Your post suggests a whole lot more freedom than I would have thought. Ane, your Catechism passage suggests that blind obedience is not an option; that the Church requires thought and the application of conscience.

The "trick" is to maintain an orthodox balance: between the almost unlimited so-called "freedom" of (in a vastly-abused sense) "conscience" of the liberal, dissident, modernist Catholic, and the caricature of "no freedom of thought at all" / mindless / blind faith / obedient slave stereotype that we often hear from atheists and anti-Catholic Protestants alike, as if Catholicism remotely resembled that.

The true Catholic position is a freedom within orthodoxy: a freedom with sensible limits. G. K. Chesterton made an analogy of children playing on a hilltop that has steep cliffs all around. If there is no fence around the edge, they are always worried about falling over and so can't really enjoy themselves. With a fence they feel safe and secure and don't have to worry about falling over the edge and killing or seriously injuring themselves.

The fence is dogma and orthodoxy. The top of the hill is the Church, and the children are us! And of course, falling over represents heresy, schism, and damnation (and overall human unhappiness and unfulfillment).

Bingo! And that makes me feel better about asking all these questions. Not because I'm trying to foment rebellion, but because I'm looking for safety. Y'know, Chesterton was so smart, I'll bet we could find some Ukrainian lineage in him. And, Boss, you look like you have a genetic predisposition to borsht and garlic, too. (those are compliments, by the way).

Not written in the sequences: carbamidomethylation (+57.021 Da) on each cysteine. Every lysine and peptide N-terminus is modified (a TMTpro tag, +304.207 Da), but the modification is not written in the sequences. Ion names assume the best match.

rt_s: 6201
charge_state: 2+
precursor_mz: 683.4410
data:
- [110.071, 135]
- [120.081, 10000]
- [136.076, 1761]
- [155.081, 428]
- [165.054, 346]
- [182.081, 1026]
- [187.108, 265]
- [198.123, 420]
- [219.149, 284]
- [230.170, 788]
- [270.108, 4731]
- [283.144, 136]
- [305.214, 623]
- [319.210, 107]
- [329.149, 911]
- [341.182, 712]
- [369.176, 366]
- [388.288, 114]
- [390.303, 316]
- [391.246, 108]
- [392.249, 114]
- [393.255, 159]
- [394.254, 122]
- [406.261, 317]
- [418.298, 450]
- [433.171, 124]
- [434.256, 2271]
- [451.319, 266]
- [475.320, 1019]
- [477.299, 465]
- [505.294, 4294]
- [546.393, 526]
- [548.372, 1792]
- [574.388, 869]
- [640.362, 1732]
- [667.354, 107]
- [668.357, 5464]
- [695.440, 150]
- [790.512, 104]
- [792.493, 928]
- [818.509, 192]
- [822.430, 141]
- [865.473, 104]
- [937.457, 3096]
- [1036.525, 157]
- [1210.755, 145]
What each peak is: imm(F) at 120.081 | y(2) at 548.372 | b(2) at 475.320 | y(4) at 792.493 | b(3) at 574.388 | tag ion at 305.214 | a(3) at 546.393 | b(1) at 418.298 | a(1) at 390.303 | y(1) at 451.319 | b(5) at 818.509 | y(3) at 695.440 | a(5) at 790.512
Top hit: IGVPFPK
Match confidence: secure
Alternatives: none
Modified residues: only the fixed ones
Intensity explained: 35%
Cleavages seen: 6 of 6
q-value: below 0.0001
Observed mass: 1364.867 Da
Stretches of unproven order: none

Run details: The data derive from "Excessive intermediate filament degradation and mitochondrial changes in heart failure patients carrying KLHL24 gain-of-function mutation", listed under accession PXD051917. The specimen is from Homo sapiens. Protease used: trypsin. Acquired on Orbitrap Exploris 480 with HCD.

I love garlic but it kills my stomach . . . Does that mean I ain't Ukrainian? My first girlfriend was, though (which must count for sumpin' huh?).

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On 23 September 2010, I wrote the following on the CHNI discussion forum:

One can also distinguish between acceptance of Catholic doctrines on the authority of the Church (assent and implied agreement to not dispute them in public) and not knowing all the ins and outs of them (not having full understanding). I would argue that this is actually the case for virtually every Catholic, since there is so much depth and fullness in theology that one person can hardly know everything there is to know about all of it.

But if you accept by the authority of the Catholic Church that what it teaches is true, because it is protected by the Holy Spirit from error (itself an act of faith, but not without reason) then you can accept also (as part of the overall "package"), doctrines or practices that you don't fully understand. It's all in how you approach it.

If a person withdraws assent because they haven't totally figured out some particular doctrine(s); if they think it is their burden to arrive at all true theology by being the final arbiter in each doctrinal case, then they are still in the driver's seat. That is what is called "private judgment" and is a thoroughly Protestant attitude. If someone thinks like that, they are not yet Catholic and ought not formally become a member, because they could hardly even say the words required to do so.

But if one says, "I don't fully understand doctrines x, y, and z, but I have seen enough to know and believe that the Catholic Church is what she claims to be, and has an authority and understanding far above my own; therefore, I give assent to doctrines x, y, and z on her authority and will cease disputing about them -- all the while seeking to better understand them and their rationale as time goes on."

One with this latter attitude can become a Catholic in good conscience. There is no conflict or cognitive dissonance or "dueling opinions" taking place.